Common methods of analyzing EEG data include: 1) event-related potentials (ERPs), or peaks in neural activity time-locked to stimuli (e.g., pictures, sounds), and 2) time-frequency analysis, or examining the strength and synchrony of neural activity in particular frequencies (e.g., alpha activity is considered to be synchronized neuronal activity oscillating around 8-13 Hz). EEG can be useful in studying basic neural functioning in healthy humans as well as in detecting differences in cognitive and sensory processes across individuals with psychopathology. Common applications of EEG in clinical settings are characterizing seizures in individuals with epilepsy and aiding in diagnosing sleep disorders.
Magnetic resonance imaging (MRI) is a noninvasive technique used to produce three dimensional images of tissue structures and to observe various physiological functions. The MRI produces a strong magnetic field, and the protons within the body of a subject must align with this field. During the imaging process, a subject is placed under a large magnetic field and must remain very still in order to capture clear images of the brain.
One specific type of MRI is functional magnetic resonance imaging (fMRI), which allows for observation of both neural structure and function. While a subject performs specific cognitive tasks in the MRI scanner, it enables researchers to determine which brain regions are activated by detecting changes in neural blood flow. When a brain region becomes more active, more blood also flows to that region. Blood-oxygen-level dependent (BOLD) signals produced by fMRI measure the changes in blood flow to certain areas of the brain while performing a task. fMRI can also measure neural activity via BOLD signal when a subject is not engaged in a specific task (resting state fMRI)
Some advantages of MRI (and fMRI) is its noninvasive nature, allowing subjects to be safely scanned without risks of radiation, and its high degree of spatial resolution which provides better tissue contrast than other imaging modalities. For clinical uses, this high spatial resolution is key to making many different psychological and physiological diagnoses. In research, fMRI also has the advantage of detecting both altered brain activation patterns and altered brain connectivity. However, BOLD signal is only an indirect measure of brain activity, and may be influenced by a variety of other factors. Also, fMRI tends to have poorer temporal resolution because the blood flow changes lag behind the electrical communication between neurons.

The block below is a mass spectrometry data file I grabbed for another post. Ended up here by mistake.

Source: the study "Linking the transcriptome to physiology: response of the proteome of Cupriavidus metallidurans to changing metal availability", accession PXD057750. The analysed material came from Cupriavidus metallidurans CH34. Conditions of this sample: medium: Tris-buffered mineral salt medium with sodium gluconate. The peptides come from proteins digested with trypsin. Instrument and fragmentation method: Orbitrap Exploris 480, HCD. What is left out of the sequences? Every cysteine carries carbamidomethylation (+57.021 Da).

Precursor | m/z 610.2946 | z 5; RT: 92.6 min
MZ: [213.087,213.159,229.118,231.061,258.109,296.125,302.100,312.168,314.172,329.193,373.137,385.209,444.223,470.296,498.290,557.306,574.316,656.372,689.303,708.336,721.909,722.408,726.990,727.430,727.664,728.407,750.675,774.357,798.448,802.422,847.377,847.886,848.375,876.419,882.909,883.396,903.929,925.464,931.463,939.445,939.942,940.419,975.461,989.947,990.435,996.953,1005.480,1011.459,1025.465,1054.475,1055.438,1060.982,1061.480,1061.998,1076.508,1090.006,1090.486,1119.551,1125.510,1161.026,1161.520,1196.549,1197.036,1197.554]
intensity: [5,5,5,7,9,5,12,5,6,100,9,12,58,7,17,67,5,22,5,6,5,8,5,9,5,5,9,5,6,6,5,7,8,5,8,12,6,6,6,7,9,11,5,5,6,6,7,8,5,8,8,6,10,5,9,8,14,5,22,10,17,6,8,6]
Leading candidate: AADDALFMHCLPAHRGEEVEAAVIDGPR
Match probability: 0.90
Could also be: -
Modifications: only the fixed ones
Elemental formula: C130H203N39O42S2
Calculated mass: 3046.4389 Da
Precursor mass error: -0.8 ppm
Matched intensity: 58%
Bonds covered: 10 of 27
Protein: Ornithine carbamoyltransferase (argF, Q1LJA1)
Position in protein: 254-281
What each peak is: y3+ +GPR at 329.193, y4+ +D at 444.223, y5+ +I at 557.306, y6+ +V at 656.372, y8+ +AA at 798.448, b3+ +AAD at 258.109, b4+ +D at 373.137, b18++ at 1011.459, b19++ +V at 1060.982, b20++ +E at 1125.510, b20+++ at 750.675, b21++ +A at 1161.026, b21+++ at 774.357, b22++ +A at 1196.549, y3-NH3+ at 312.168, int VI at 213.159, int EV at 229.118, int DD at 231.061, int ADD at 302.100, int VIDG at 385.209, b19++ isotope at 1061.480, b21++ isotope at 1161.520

Magnetic resonance spectroscopy (MRS), also termed nuclear magnetic resonance (NMR) when not in vivo, is a neuroimaging technique that quantifies the concentration of select brain metabolites that are highly abundant, including compounds such as glutamate, phenylalanine, taurine, creatine, choline, and GABA. Metabolites are identified by their chemical shifts. Chemical shifts are determined by deflections of applied magnetic field gradients and radio frequencies at which hydrogen protons resonate within a given compound or chemical environment. Phosphorous, sodium, carbon, and fluorine are also often used to characterize resonance frequencies. MRS data is typically measured from a small three-dimensional portion of the brain, or “voxel”, selected by the researcher.
Although MRS has low spatial and temporal resolution, it can be a valuable non-invasive technique. In addition to identifying time- and psychopathology-related metabolite differences, MRS is commonly used to identify tumors, neural trauma, and metabolic disorders.